Here. En Francais. I love this ad. (Thanks, Zac.)


I will never forget touring the Wonder Bread factory when I was 8 (or the Havana cigar factory 50 years later). It’s fascinating to see how things work. Here’s a terrific site to access 548 different “factory tours” (loosely defined) that you and the family might want to explore all over the country this summer. Corning Glass! Chalet Suzanne Soup Cannery! Fermilab! The Intercourse Pretzel Factory! American Whistle! The guide dog operation in Boring, Oregon! America’s last remaining washboard factory!


Tania: “I haven’t seen you write anything about ‘strategic defaults.’ I hate to say we’re considering it, as it goes against the values I was raised with, but here in a nutshell is our situation: My husband and I bought our first home (with no money down!) in 2003 in California for $250,000. A year later he was offered a job with free housing in New York! We rented out the house and had a blast in New York for three years, refinanced in 2006 when the home was appraised at $420,000. We had a baby in the hospital at the time so my brain wasn’t really thinking clearly apparently. We signed on for a ten-year interest-only loan, so in 2016 our mortgage payment goes up by $1000, which we can’t afford. We currently sink about $500 on top of the renter’s $$ to pay for mortgage, taxes, insurance etc. The house is now valued at $155,000. Ouch. We have great credit (about 800). If we walk away now, our credit is screwed for say 5 years, but we have $500 per month we can invest, which in 5 years would be a decent down payment once our credit would allow us to buy again. If we stick with it, there isn’t much chance the house will get back up to the $270,000 we owe (we pulled an additional $12,000 out of it) when we refinanced. So in 6 years when the mortgage goes up we’d still lose the house, and then have to deal with not much in savings and bad credit then. We currently rent a house in California, as when we moved back it was to a different part of the state. So we are landlords and tenants at the same time, and therefore appear to be investors even though it is our only home loan. We don’t qualify for a short sale as we make enough money for the current payment, and Wells Fargo won’t refinance since we don’t live in the house and it is so underwater. I can’t seem to see a logical reason why we shouldn’t walk away… so, back to my original question, what do you think about strategic defaults???”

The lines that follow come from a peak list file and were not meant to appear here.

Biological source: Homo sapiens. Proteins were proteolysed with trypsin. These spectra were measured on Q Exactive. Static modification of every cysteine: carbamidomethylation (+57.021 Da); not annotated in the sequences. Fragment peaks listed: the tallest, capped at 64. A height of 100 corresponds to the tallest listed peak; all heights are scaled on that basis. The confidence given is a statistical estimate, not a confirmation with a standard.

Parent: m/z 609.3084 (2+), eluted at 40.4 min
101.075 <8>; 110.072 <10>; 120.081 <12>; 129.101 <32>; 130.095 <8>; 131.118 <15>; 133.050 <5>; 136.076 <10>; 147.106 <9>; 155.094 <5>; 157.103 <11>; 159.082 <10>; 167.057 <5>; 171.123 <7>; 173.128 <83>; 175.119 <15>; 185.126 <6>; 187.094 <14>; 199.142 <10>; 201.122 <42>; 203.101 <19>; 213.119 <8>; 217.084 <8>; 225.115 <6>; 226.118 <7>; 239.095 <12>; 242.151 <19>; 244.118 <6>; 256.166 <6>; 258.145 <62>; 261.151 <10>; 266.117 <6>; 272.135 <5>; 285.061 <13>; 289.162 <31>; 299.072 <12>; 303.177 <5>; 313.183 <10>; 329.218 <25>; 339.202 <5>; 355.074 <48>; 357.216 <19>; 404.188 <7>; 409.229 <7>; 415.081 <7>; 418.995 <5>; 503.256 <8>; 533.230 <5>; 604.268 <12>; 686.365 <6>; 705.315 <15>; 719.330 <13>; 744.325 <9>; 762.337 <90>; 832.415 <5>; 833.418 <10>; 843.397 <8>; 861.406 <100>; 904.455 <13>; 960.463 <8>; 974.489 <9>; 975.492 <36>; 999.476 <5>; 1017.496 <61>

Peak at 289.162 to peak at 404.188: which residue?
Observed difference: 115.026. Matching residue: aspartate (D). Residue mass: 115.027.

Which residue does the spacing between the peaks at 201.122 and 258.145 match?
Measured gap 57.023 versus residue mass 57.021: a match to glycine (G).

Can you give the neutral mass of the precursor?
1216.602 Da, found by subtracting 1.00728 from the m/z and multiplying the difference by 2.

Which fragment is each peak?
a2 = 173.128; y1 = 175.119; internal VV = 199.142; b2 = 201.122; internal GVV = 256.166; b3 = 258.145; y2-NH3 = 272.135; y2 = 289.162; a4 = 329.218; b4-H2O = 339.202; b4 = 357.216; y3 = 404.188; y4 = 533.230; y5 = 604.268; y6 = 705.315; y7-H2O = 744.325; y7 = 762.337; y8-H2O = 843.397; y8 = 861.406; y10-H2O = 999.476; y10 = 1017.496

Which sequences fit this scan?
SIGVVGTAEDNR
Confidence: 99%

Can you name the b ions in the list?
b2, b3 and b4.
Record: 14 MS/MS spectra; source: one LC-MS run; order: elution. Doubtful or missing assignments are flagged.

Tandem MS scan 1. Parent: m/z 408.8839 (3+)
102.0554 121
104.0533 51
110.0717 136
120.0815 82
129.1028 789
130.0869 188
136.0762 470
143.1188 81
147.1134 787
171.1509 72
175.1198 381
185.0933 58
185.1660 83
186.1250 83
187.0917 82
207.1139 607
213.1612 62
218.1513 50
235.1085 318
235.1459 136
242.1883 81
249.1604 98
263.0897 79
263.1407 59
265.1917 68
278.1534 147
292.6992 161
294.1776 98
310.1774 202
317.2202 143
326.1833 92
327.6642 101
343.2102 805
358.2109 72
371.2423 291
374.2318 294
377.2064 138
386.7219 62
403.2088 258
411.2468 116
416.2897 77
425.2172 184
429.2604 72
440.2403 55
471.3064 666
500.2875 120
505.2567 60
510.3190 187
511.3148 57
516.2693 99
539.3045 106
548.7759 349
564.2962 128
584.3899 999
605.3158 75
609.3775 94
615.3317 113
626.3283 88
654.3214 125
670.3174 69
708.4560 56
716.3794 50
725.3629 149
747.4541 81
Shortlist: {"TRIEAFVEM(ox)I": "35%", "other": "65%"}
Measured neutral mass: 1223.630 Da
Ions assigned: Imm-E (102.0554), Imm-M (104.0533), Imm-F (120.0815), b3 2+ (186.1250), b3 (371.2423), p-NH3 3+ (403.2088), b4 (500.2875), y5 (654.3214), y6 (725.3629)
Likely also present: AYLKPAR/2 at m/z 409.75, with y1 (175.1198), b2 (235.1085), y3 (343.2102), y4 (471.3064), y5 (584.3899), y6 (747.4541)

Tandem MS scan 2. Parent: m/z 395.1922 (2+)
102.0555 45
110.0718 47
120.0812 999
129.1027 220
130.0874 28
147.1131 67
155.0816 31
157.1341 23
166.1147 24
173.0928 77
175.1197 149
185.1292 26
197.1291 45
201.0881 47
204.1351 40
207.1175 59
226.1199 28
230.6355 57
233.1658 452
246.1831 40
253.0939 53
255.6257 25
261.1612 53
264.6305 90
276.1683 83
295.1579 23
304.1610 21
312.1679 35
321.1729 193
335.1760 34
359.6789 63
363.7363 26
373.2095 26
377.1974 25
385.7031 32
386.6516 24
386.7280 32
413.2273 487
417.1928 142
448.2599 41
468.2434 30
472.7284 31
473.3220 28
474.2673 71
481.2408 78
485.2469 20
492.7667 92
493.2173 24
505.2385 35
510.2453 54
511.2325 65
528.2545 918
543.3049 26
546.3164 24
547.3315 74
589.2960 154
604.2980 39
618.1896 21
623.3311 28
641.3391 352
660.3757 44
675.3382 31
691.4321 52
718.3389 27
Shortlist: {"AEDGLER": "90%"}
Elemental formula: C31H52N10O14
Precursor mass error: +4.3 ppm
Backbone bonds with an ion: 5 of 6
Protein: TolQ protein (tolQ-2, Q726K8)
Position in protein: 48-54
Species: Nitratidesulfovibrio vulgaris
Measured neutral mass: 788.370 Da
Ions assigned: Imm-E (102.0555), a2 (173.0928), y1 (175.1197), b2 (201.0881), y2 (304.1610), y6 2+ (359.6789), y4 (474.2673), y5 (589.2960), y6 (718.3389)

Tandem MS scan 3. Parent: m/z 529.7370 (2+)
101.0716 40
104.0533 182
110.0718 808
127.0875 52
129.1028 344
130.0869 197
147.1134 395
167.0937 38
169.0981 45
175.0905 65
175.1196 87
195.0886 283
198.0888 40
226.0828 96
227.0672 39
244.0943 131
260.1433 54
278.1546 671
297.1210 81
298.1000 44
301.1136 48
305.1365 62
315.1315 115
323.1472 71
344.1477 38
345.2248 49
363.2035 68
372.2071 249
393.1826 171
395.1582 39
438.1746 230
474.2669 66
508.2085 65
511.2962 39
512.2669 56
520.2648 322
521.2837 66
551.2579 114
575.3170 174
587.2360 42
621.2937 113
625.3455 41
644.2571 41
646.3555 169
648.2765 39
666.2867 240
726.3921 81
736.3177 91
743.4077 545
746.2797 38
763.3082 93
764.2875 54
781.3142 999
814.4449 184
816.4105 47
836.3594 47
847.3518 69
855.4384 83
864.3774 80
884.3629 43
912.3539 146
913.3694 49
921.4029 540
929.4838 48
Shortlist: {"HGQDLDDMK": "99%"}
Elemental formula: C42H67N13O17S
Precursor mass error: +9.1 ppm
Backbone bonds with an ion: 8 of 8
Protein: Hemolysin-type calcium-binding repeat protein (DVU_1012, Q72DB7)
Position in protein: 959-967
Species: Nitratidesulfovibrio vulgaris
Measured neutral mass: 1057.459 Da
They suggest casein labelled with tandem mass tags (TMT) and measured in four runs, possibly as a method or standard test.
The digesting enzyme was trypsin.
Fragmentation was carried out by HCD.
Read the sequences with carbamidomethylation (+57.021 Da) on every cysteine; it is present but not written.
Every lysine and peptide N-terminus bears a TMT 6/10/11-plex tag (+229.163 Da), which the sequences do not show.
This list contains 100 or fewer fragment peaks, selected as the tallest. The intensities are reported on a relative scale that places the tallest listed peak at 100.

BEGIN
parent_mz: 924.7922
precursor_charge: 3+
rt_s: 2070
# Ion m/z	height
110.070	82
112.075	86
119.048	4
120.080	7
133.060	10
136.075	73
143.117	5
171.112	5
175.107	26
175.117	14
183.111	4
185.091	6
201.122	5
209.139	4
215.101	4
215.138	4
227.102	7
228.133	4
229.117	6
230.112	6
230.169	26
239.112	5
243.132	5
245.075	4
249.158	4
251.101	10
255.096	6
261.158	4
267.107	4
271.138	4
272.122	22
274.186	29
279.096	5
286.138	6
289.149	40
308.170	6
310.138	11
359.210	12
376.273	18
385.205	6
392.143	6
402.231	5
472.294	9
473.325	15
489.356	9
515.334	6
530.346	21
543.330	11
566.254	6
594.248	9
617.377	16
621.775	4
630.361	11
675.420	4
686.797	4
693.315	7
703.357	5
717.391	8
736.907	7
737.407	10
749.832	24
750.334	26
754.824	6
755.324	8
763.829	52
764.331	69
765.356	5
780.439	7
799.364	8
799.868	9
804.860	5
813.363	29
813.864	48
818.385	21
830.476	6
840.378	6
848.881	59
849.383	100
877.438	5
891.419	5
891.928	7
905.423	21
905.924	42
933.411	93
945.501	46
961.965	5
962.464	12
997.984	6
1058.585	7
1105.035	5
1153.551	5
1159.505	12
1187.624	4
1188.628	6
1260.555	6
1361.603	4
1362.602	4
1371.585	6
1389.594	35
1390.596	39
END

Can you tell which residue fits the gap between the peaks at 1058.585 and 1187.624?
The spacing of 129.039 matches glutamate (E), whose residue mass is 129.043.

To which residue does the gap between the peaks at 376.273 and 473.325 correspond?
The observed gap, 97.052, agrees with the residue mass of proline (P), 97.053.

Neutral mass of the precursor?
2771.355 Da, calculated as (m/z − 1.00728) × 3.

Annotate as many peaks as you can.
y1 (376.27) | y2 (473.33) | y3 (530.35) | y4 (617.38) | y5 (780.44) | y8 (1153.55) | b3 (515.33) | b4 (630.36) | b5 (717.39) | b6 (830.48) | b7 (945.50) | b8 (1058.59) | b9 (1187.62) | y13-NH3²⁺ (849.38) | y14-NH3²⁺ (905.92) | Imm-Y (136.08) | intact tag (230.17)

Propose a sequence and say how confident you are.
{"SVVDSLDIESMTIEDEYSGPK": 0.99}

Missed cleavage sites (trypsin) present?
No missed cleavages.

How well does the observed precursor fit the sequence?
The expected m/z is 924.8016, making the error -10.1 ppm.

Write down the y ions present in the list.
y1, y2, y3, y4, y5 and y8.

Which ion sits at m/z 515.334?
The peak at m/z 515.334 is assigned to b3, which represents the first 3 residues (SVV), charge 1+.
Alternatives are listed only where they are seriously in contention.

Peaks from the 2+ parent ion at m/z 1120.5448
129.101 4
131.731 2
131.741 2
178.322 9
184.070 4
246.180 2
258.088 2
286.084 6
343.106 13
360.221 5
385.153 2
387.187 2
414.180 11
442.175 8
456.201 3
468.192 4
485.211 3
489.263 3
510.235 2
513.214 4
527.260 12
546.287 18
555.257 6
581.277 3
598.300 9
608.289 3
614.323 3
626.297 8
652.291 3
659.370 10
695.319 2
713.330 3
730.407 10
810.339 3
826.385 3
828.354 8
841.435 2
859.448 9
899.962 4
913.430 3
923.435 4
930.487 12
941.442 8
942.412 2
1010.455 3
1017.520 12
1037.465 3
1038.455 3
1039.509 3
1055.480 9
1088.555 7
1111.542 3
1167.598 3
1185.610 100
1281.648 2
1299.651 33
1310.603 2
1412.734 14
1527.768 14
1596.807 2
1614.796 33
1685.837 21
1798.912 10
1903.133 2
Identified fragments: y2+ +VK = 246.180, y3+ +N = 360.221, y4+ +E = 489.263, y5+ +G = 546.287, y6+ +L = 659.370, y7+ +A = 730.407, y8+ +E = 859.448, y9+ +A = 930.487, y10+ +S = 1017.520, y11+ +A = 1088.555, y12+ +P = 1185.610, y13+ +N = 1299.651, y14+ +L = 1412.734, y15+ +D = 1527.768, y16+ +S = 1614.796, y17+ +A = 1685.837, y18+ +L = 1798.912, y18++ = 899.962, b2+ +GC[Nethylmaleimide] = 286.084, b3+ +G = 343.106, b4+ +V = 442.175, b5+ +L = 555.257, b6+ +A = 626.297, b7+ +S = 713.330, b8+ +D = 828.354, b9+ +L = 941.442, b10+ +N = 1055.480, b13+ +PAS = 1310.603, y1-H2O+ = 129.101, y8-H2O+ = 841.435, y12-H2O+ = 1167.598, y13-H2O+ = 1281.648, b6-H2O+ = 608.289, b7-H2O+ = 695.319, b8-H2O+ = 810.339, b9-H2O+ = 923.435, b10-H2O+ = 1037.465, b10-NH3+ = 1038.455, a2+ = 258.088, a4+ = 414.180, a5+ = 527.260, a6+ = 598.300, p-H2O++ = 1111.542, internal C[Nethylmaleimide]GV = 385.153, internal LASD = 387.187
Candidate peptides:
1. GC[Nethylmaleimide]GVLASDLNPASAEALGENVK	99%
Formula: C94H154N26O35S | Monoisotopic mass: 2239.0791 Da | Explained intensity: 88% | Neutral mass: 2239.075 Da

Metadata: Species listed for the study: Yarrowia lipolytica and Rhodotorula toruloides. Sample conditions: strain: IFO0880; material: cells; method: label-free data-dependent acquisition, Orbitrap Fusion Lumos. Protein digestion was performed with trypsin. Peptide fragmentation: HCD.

☞ Wow. Doesn’t that ever speak to our times. I suppose the likeliest right answer is . . . walk away. And/or save your bank the expense of a foreclosure and simply give them back the deed “in lieu” of foreclosure. The obvious downsides are the credit situation and the morality/your feelings about doing this – although my recollection is that California is a “nonrecourse state,” meaning that the bank knew going in that you were not personally liable for the loan (except for the extra $12,000, which falls into a separate category) – that it was secured only by the value of your property. And boy: from an appraised value of $420K down to $155K? Ouch. Welcome back to reality.

(That house next to mine that sold for $105,000 in 1998 and $765,000 is 2005? It just traded hands at $265,000 last week.)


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